Economist estimates ethanol plants' shutdown price for corn
A recent analysis conducted by University of Illinois agriculture economics professor Scott Irwin estimates that, on average, ethanol plants will not be able to pay more than $6.75 per bushel for corn this summer without running in the red and risk having to idle their facilities.
In the analysis, titled “Rationing Old Corn Crop and Ethanol Shutdown Prices,” Irwin bases his analysis on an average 100 MMgy Iowa ethanol plant which produces 2.8 gallons of ethanol and 17 pounds of DDGS for each bushel of corn received. In order to calculate the maximum price the facility can pay for corn before reaching the shutdown point—the point at which revenues no longer cover the production costs—he considers the price received for ethanol and DDGS and subtracts 59 cents per bushel of corn to cover non-corn variable costs. For example, in early December, Iowa ethanol plants were receiving $2.70 per gallon for ethanol and $198.25 per ton for DDGS, totaling $9.25 in revenue per bushel of corn. After subtracting the non-corn variable amount, the maximum price Irwin’s model plant could have paid for corn at that time was $8.66 per bushel. After adjusting for ethanol and distillers grains price changes, the shutdown price for Irwin’s model plant on May 18 was $6.71 per bushel and he estimates that price will stay about the over the summer months.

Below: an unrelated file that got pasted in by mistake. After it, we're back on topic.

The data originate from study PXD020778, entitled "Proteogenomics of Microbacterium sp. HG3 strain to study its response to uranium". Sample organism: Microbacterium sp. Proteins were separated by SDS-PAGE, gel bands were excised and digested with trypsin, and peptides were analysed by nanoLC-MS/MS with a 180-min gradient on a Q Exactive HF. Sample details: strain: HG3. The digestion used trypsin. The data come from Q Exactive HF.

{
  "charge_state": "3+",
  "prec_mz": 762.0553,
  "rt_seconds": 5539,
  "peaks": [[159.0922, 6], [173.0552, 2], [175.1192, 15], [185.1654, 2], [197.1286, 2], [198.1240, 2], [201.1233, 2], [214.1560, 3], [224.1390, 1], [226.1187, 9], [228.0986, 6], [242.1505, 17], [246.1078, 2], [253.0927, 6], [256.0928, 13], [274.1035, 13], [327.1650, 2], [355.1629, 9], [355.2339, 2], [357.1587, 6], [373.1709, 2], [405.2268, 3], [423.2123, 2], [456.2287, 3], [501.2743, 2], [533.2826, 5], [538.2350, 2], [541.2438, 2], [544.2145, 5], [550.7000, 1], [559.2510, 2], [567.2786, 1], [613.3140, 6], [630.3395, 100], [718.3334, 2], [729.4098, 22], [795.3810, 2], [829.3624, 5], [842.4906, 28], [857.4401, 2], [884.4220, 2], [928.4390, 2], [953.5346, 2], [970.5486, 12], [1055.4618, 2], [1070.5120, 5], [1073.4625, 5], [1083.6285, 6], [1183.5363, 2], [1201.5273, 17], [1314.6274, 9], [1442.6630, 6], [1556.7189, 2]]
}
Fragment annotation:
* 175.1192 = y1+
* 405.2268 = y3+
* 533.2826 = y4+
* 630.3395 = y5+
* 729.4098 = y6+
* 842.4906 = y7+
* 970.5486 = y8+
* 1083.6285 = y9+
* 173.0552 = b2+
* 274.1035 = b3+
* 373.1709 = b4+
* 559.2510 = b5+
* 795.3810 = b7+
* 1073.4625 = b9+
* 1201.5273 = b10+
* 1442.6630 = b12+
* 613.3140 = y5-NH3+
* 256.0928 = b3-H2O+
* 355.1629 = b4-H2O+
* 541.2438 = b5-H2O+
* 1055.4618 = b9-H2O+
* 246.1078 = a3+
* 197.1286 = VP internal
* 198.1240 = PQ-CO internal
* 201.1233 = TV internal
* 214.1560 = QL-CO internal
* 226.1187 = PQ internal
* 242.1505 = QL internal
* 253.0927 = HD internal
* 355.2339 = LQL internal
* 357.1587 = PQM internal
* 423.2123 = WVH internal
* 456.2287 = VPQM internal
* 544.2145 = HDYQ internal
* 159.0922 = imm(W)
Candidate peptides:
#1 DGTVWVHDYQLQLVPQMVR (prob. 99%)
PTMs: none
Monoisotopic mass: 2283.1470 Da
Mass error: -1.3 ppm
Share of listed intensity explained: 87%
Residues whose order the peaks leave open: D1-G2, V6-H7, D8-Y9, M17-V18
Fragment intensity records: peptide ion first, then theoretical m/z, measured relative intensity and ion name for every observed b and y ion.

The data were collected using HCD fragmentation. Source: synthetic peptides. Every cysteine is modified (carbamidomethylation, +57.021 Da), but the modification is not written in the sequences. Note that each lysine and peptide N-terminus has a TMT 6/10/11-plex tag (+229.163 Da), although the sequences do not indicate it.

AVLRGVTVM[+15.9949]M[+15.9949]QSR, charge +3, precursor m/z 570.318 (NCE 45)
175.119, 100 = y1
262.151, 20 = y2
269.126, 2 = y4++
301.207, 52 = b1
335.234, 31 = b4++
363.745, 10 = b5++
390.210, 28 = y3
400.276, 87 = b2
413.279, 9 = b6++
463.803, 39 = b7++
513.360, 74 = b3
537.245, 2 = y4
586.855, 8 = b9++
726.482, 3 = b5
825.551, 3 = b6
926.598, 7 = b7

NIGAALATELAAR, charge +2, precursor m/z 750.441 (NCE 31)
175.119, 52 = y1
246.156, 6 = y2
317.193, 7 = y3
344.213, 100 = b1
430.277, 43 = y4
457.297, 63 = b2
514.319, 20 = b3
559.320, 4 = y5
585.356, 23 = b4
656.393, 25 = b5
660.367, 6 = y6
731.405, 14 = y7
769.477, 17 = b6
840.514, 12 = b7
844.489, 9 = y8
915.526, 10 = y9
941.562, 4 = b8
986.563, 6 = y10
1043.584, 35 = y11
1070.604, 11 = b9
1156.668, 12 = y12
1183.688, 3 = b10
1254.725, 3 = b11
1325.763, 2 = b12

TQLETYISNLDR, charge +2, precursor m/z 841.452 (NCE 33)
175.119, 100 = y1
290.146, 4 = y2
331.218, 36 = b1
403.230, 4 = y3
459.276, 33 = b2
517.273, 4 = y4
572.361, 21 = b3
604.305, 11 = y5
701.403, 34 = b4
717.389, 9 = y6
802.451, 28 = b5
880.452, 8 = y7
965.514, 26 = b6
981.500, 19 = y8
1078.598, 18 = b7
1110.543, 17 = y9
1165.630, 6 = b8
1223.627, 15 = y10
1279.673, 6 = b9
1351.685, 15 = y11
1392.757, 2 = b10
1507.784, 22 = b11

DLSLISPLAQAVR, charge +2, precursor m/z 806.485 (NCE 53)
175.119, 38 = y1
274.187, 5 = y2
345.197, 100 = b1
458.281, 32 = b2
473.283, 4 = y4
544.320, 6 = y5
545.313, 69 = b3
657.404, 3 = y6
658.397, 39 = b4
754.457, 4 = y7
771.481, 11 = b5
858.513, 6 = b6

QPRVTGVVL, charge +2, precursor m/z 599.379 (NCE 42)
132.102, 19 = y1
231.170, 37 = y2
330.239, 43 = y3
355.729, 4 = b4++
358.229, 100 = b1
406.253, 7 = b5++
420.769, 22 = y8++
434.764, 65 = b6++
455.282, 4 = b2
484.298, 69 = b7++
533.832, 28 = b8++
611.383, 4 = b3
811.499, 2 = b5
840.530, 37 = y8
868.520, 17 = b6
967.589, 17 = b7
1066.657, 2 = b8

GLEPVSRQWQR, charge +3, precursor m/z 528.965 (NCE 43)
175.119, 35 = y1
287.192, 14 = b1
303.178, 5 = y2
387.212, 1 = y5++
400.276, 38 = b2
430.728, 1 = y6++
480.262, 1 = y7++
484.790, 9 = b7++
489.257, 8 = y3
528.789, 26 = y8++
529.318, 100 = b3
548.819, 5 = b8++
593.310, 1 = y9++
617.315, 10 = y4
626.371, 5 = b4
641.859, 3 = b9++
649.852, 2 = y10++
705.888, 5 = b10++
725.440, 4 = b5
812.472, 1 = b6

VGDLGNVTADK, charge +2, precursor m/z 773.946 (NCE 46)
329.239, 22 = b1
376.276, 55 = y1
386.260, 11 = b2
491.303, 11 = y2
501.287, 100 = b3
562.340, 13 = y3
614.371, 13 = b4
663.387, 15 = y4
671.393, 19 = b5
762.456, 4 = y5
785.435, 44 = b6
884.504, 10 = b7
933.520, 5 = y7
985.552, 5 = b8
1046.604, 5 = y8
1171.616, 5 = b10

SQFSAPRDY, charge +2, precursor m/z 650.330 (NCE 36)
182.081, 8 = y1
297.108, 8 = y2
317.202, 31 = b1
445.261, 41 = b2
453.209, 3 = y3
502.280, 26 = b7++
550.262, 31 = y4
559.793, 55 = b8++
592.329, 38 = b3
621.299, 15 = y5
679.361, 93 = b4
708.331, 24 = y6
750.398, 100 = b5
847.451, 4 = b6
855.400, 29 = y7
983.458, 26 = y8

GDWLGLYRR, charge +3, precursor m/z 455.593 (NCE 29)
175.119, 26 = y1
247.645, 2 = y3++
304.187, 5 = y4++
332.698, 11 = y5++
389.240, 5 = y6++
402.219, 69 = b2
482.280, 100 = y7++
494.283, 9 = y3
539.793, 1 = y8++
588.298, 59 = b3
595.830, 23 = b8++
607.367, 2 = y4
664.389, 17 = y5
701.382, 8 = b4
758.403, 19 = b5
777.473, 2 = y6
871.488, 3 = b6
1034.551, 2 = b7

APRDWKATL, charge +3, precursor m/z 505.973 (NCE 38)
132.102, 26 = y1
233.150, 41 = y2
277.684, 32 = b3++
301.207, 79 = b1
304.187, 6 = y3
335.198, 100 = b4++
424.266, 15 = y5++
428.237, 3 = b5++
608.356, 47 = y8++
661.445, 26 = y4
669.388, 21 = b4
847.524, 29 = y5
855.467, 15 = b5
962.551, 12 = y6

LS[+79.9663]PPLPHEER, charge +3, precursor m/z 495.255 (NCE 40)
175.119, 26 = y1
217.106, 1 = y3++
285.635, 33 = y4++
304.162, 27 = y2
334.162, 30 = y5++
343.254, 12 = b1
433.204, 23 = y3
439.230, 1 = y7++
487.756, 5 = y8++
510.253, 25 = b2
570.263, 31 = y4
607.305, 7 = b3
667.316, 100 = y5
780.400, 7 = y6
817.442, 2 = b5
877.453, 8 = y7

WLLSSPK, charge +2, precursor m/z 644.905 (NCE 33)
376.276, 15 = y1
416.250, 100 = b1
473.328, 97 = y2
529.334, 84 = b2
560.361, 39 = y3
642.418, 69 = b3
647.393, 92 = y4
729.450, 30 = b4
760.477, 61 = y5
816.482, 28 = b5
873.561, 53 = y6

It is important to note, however, that Irwin’s analysis is based on short-term spot market prices, whereas he notes that most ethanol plants’ marketing plans include several months of forward coverage. “I think that there’s probably a several month lag between the short-run profitability picture that I estimate and when it begins to feed through actual production,” he said. Irwin’s analysis is also based on an average ethanol plant and actual production rates at facilities do vary greatly, depending on the age and efficiency of the facility. He noted that older, less efficient plants may have a shutdown corn price lower than $6.75 this summer, while the newer facilities using more efficient technologies may be able to pay prices higher than his estimated maximum.
Increases in ethanol production over the past several weeks would seem to support Irwin’s hypothesis that current production figures do not reflect current market prices. However, he believes his analysis could be a leading indicator of production trends. “If the past holds true, I would expect sometime in the next couple of months to see ethanol production slowing,” he said.